Mayor de Blasio flew all the way to Hamburg, Germany, to praise that city’s police in a speech — while cops back home continued to mourn, without him, the assassination of one of their own in The Bronx.
“Our right to protest is directly related to the fact that our police protect us,” Hizzoner told a crowd of thousands at the outdoor Hamburg Shows Attitude rally protesting the G-20 summit Saturday. “So help me by joining in applause and thanks for the police,” he said as the crowd cheered.
“There have also been great acts of bravery and restraint,” he said. “Remember, our police are working men and women, too.”
But Hamburg police weren’t feeling the love, despite the praises of “Burgermeister de Blasio.” By Saturday night — after two days of rioting — more than 200 Hamburg cops had been injured by a rowdy minority of bottle- and firebomb-tossing protesters, according to CNN.
And back home, the mayor missed an evening vigil honoring slain NYPD Officer Miosotis Familia at the 46th Precinct station house where she worked in The Bronx.
Familia, 48, a mother of three, was shot in the head early Wednesday by a cop-loathing parolee as she sat in a police command vehicle.
“It’s disgraceful that the mayor is anywhere but at this ceremony right now,” vigil attendee Maria Rinaldi, 53, of University Heights, told The Post.
“I get where he’s at right now,” said precinct neighbor Caesar Montez, 61. “But this is your city. You need to be here when a tragedy like this happens.”
De Blasio gave two speeches Saturday during his all-expenses-paid junket to Hamburg.
The first was in the morning, at the city’s Thalia Theater, where he avoided any mention of filth or delays as he praised the New York City subway system, calling it a metaphor for a harmonious society.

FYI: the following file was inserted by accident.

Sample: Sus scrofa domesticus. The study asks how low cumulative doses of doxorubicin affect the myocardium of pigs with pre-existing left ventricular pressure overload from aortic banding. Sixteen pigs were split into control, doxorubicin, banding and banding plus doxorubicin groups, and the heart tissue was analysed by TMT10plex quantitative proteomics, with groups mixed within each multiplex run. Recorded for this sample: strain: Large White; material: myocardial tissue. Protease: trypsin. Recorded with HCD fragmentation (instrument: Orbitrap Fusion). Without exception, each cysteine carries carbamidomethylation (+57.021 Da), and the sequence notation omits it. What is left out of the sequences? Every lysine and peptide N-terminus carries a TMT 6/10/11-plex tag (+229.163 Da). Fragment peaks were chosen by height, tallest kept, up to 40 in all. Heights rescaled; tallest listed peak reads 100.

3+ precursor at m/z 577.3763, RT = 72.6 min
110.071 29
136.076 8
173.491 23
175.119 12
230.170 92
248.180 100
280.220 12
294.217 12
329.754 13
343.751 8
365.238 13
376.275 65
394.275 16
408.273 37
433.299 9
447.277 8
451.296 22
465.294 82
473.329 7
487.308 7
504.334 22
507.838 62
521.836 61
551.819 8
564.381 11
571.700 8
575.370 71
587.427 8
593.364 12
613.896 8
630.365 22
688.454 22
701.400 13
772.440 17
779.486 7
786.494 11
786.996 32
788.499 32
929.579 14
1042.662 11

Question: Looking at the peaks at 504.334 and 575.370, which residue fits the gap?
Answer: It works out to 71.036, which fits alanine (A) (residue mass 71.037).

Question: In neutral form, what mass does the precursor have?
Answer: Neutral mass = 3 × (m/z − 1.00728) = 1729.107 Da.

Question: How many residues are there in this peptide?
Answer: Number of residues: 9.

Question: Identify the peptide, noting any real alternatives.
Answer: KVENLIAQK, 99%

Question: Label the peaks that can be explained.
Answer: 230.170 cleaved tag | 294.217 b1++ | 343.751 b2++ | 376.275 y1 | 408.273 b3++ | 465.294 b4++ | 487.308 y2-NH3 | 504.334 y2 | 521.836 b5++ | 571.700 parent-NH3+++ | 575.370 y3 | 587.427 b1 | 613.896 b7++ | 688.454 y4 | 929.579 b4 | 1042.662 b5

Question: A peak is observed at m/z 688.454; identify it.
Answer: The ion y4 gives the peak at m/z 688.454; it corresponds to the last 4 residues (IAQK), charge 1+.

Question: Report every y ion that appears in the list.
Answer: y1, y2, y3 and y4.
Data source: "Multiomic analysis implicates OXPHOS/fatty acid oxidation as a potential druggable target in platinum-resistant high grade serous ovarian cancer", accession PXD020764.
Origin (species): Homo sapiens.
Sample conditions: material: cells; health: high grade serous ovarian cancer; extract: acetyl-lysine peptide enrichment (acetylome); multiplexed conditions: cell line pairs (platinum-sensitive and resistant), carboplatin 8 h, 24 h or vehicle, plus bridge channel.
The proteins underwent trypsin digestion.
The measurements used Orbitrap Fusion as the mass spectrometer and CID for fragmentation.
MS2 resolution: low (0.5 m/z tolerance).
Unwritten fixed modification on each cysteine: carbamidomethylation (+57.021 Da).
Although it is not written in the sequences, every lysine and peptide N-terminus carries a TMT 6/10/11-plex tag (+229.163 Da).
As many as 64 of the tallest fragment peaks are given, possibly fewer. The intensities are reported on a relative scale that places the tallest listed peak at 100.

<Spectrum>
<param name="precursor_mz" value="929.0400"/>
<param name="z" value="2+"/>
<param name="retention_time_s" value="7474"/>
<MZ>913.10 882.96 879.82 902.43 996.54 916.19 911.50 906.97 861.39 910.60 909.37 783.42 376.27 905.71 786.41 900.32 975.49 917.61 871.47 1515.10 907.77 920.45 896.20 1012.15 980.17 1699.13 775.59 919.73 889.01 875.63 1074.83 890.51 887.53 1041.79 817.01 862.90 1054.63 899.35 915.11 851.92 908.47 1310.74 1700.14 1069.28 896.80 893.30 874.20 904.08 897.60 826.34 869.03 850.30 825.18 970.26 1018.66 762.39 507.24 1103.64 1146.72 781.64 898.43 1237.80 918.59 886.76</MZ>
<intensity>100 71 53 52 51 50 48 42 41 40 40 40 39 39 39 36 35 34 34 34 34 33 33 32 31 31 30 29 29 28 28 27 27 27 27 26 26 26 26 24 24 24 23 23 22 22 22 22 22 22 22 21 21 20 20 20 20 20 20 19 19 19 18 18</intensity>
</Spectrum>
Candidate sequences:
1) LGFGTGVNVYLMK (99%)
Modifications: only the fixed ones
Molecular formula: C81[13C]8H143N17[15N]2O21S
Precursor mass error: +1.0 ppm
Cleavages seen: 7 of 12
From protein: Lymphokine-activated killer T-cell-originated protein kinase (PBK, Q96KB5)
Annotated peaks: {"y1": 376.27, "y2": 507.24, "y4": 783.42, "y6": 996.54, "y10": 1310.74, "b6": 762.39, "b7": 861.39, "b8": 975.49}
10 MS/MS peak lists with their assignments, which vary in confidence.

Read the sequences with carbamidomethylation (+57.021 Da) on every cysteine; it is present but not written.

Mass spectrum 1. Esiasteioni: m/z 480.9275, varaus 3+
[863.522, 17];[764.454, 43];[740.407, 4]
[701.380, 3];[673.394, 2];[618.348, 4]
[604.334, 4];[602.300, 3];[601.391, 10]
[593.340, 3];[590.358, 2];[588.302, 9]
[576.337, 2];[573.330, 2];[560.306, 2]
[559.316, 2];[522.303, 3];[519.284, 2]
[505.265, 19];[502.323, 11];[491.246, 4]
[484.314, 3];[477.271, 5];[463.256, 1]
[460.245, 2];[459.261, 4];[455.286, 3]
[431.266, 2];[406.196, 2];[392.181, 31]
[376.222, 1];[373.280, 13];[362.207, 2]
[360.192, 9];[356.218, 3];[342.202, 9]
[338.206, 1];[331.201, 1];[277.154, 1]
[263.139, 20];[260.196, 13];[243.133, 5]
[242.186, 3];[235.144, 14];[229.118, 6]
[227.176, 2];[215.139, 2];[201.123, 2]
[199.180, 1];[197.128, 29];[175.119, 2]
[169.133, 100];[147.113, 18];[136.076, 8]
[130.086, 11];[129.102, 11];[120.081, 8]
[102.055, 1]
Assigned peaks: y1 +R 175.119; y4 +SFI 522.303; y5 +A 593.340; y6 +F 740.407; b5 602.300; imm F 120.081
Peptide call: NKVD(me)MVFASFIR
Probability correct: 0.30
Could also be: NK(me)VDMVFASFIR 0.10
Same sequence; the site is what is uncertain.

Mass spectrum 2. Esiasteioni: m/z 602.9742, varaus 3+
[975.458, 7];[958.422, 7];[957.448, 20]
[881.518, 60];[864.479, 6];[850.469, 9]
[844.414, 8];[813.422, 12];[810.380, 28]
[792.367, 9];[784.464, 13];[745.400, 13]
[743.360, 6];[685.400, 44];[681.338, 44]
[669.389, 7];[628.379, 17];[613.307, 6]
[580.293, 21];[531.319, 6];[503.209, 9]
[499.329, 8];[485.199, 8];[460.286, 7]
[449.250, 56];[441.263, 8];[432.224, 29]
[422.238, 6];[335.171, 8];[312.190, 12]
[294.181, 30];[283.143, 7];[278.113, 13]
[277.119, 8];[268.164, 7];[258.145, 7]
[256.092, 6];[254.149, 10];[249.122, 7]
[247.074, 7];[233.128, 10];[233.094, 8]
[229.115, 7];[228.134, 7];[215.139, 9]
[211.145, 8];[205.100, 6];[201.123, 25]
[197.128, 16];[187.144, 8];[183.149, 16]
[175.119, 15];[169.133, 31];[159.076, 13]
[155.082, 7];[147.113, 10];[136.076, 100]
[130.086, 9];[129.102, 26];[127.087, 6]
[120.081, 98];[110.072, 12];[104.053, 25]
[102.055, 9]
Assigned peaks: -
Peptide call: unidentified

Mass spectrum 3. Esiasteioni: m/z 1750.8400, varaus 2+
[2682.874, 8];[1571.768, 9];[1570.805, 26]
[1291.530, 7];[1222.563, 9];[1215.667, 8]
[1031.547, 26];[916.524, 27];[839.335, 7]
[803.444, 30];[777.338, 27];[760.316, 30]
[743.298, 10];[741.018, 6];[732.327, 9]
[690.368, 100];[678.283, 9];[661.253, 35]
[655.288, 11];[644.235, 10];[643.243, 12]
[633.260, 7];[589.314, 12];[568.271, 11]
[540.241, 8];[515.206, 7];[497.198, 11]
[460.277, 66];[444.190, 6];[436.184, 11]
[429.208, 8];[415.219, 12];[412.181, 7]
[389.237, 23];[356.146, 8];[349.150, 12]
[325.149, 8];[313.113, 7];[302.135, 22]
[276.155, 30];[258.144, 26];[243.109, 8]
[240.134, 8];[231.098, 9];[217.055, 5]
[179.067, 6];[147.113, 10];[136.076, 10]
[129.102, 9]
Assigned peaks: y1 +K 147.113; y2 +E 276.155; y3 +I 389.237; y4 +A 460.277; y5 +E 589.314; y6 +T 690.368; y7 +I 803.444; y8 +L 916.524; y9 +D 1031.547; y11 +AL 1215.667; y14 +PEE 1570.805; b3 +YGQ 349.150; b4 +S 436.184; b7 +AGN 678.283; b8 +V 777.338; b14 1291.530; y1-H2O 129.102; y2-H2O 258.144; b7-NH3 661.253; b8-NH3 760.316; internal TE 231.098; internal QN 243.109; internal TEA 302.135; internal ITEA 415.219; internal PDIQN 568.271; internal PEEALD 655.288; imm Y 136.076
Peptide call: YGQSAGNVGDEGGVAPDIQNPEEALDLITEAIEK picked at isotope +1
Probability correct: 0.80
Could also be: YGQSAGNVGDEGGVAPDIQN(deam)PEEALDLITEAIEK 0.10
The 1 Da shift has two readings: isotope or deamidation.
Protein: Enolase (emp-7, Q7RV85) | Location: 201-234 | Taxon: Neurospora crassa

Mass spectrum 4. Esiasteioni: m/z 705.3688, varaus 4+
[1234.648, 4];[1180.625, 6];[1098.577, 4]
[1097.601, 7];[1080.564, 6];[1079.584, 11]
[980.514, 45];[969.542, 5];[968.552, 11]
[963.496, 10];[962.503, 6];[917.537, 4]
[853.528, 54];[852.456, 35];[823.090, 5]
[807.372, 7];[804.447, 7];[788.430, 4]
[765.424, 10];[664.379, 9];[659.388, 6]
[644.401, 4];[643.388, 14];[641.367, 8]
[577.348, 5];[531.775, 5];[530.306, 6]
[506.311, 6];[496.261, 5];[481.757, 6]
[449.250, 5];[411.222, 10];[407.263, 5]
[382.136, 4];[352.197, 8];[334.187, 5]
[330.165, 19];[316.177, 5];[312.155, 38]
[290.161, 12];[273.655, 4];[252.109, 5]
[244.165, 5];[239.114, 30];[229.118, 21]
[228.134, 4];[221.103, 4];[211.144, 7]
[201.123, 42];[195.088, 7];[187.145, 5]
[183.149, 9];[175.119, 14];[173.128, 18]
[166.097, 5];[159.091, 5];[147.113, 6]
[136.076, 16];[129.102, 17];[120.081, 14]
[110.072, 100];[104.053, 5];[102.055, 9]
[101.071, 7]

Riding the subways are “people of all faiths and people of all backgrounds,” he said.
“You have the rich and the poor, people of all faiths and all backgrounds, cramped in close together.
“And I like it as a metaphor because it’s not perfect, it’s not necessarily the way you want to live, to be the sardine in the sardine can. But what you notice is there is a working harmony.”
The mayor spent much of his second outdoor rally speech distancing himself from US conservatives.
“My nation isn’t broken, but my nation is going through an identity crisis,” he said. “It’s on its way somewhere, and I know it’s somewhere good because I see what happens in the neighborhoods in my city . . . I see the process of change underway.”
De Blasio was accompanied at both speeches by his 19-year-old son, Dante, a Yale University undergrad who is spending the summer in Berlin.
After the rally, de Blasio gave a series of softball interviews to local media, who asked him how much German he could speak and how he and Dante were enjoying their visits.
But he refused to take any more questions when a Post reporter approached to ask for a response to the criticism he has received — from police, political opponents and New Yorkers — for leaving the city just one day after Familia’s assassination to grandstand on a global stage.
“It seems the mayor hasn’t learned anything from the men and women [in blue] who turned their backs on him in the past,” said Ed Mullins, president of the Sergeants Benevolent Association — in a reference to angry cops turning their backs on the mayor at past events.
“No one in uniform is surprised” by de Blasio’s show of disrespect, said Pat Lynch, president of the Patrolmen’s Benevolent Association.